Sharp rise in cancer diagnosis in Singapore | Inquirer News

Sharp rise in cancer diagnosis in Singapore

/ 12:28 PM June 22, 2015
Visitors gather along the pier in front of the iconic sculpture of the Merlion in Singapore on January 29, 2013. Asia's tourism industry must prepare for  major changes in the next 20 years, including a projected boom in travel by senior citizens and female business executives, a study said January 29 . AFP PHOTO/ROSLAN RAHMAN

Visitors gather along the pier in front of the iconic sculpture of the Merlion in Singapore in this file photo from January 29, 2013. The city state’s National Registry of Diseases Office noted a sharp rise in the number of people diagnosed with cancer in the country. AFP

Each day, 36 people in Singapore are told that they have cancer, marking a worrying rise in the country’s top killer.

Cancer cases have jumped by about 17 per cent since 2010, despite certain cancers being preventable if people choose healthier lifestyles and drop bad habits.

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Associate Professor Chng Wee Joo, director of the National University Cancer Institute, said: “This trend remains a concern as it means we have not been making much headway in the prevention of cancers.”

According to the latest figures released by the National Registry of Diseases Office, 13,416 people were diagnosed last year with cancer. The year before, the number was 12,651 and in 2010, it was 11,431.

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The disease remains the top cause of death here, with around one in three dying of it now.

One of the biggest increases was in breast cancer, the most common cancer among women here.

Cases rose from 7,481 in the five-year period between 2005 and 2009, to 9,284 between 2010 and last year.

Colorectal cancer, which has one of the highest mortality rates among various cancers, also saw a rise in cases.

There were 9,324 new cases between 2010 and last year, compared to 7,937 cases in the previous five-year period.

According to Prof Chng, the rate at which cancer occurred in the population in the last decade was “slightly higher than in preceding decades”.

Associate Professor Lim Soon Thye, head of the division of medical oncology at the National Cancer Centre Singapore, said experts estimate that four in 10 cases of cancer may be preventable.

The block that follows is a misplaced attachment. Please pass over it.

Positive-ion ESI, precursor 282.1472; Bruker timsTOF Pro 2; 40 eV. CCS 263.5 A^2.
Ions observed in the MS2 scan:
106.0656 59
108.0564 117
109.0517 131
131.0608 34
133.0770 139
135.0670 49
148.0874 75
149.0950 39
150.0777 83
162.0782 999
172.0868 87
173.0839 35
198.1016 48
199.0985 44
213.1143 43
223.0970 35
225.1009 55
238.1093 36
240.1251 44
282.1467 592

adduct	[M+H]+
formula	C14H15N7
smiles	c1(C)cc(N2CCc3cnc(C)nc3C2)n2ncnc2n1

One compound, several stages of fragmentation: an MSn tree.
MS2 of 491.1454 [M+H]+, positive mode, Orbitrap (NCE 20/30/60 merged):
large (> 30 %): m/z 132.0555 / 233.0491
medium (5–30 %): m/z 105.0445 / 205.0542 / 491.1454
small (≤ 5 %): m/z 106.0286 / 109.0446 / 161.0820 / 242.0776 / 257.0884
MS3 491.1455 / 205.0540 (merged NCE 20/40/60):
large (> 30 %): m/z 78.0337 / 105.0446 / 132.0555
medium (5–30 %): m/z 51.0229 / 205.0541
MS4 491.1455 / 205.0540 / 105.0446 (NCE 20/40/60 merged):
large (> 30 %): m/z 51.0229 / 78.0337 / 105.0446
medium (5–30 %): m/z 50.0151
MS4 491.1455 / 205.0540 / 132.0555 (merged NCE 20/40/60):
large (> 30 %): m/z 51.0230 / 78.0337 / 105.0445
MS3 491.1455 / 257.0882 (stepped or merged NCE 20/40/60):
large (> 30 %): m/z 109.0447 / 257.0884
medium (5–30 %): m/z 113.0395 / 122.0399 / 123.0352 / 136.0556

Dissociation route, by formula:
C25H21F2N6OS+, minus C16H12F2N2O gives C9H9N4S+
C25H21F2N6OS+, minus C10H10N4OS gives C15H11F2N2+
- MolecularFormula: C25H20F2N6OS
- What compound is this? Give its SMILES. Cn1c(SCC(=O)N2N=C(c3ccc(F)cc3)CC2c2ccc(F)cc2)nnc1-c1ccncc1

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This is if people adopt certain lifestyle habits, such as not smoking, keeping a healthy body weight, sticking to a balanced diet with regular exercise, cutting back on alcohol and going for vaccinations.

The Health Promotion Board, which released the interim annual report on trends in local cancer incidence recently, said forming healthier habits takes time.

“Lifestyle and environmental factors will take time to change. Hence, the type and order of top-ranked cancers in Singapore have remained more or less the same over the years,” said Dr Shyamala Thilagaratnam, director of the regional health and community outreach division at the board. “This trend is likely to continue in the near future.”

While the increase in cancer cases is partly due to a growing population, the chances of people getting the disease have also gone up, following a global trend.

An average of 328 women out of every 100,000 in the resident population got cancer each year for the period from 2010 to last year, compared with 265 from 2003 to 2007 – a 24 per cent rise. Among men, it went up by a similar rate, from 255 out of every 100,000 to 316.

Prof Lim put this down to an ageing population. “Cancer rates increase sharply with age. About 60 per cent of new cancer cases diagnosed involve those aged 60 and above,” he said.

Not all cancers can be avoided by living healthily.

People need to get themselves screened to catch diseases such as breast, cervical and colorectal cancers in their early stages, when treatments are simpler and more effective, said Dr Thilagaratnam.

Prof Chng said creating greater public awareness and making it more convenient for people to do this is important because current screening programmes are seeing very low take-up rates.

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